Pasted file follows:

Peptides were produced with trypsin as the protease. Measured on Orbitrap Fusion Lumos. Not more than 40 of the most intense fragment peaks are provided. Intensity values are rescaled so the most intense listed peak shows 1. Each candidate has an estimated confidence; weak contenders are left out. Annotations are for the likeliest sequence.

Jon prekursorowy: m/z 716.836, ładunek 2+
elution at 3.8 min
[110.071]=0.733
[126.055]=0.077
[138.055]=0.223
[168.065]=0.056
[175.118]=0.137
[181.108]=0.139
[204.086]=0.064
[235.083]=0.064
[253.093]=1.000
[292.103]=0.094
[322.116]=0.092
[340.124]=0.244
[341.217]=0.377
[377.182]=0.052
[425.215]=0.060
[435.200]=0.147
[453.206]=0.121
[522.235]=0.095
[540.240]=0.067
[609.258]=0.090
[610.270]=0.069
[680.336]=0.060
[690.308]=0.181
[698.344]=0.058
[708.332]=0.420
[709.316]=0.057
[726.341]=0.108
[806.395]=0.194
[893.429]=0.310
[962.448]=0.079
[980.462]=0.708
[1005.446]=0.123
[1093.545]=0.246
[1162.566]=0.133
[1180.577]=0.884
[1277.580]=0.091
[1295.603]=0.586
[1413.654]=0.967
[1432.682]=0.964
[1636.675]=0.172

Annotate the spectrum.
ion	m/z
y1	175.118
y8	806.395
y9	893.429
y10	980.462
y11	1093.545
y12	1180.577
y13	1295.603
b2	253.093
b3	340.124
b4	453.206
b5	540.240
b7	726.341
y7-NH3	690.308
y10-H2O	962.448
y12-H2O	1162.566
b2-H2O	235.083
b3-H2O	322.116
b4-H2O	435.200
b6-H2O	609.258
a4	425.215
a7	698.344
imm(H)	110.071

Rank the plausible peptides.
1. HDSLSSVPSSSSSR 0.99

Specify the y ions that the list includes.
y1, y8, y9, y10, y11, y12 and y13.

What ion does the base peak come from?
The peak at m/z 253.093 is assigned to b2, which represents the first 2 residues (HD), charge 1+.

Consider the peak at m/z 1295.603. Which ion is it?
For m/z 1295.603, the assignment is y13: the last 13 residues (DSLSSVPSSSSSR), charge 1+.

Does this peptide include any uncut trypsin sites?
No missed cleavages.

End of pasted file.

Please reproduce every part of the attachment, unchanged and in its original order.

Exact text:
Peptides were produced with trypsin as the protease. Measured on Orbitrap Fusion Lumos. Not more than 40 of the most intense fragment peaks are provided. Intensity values are rescaled so the most intense listed peak shows 1. Each candidate has an estimated confidence; weak contenders are left out. Annotations are for the likeliest sequence.

Jon prekursorowy: m/z 716.836, ładunek 2+
elution at 3.8 min
[110.071]=0.733
[126.055]=0.077
[138.055]=0.223
[168.065]=0.056
[175.118]=0.137
[181.108]=0.139
[204.086]=0.064
[235.083]=0.064
[253.093]=1.000
[292.103]=0.094
[322.116]=0.092
[340.124]=0.244
[341.217]=0.377
[377.182]=0.052
[425.215]=0.060
[435.200]=0.147
[453.206]=0.121
[522.235]=0.095
[540.240]=0.067
[609.258]=0.090
[610.270]=0.069
[680.336]=0.060
[690.308]=0.181
[698.344]=0.058
[708.332]=0.420
[709.316]=0.057
[726.341]=0.108
[806.395]=0.194
[893.429]=0.310
[962.448]=0.079
[980.462]=0.708
[1005.446]=0.123
[1093.545]=0.246
[1162.566]=0.133
[1180.577]=0.884
[1277.580]=0.091
[1295.603]=0.586
[1413.654]=0.967
[1432.682]=0.964
[1636.675]=0.172

Annotate the spectrum.
ion	m/z
y1	175.118
y8	806.395
y9	893.429
y10	980.462
y11	1093.545
y12	1180.577
y13	1295.603
b2	253.093
b3	340.124
b4	453.206
b5	540.240
b7	726.341
y7-NH3	690.308
y10-H2O	962.448
y12-H2O	1162.566
b2-H2O	235.083
b3-H2O	322.116
b4-H2O	435.200
b6-H2O	609.258
a4	425.215
a7	698.344
imm(H)	110.071

Rank the plausible peptides.
1. HDSLSSVPSSSSSR 0.99

Specify the y ions that the list includes.
y1, y8, y9, y10, y11, y12 and y13.

What ion does the base peak come from?
The peak at m/z 253.093 is assigned to b2, which represents the first 2 residues (HD), charge 1+.

Consider the peak at m/z 1295.603. Which ion is it?
For m/z 1295.603, the assignment is y13: the last 13 residues (DSLSSVPSSSSSR), charge 1+.

Does this peptide include any uncut trypsin sites?
No missed cleavages.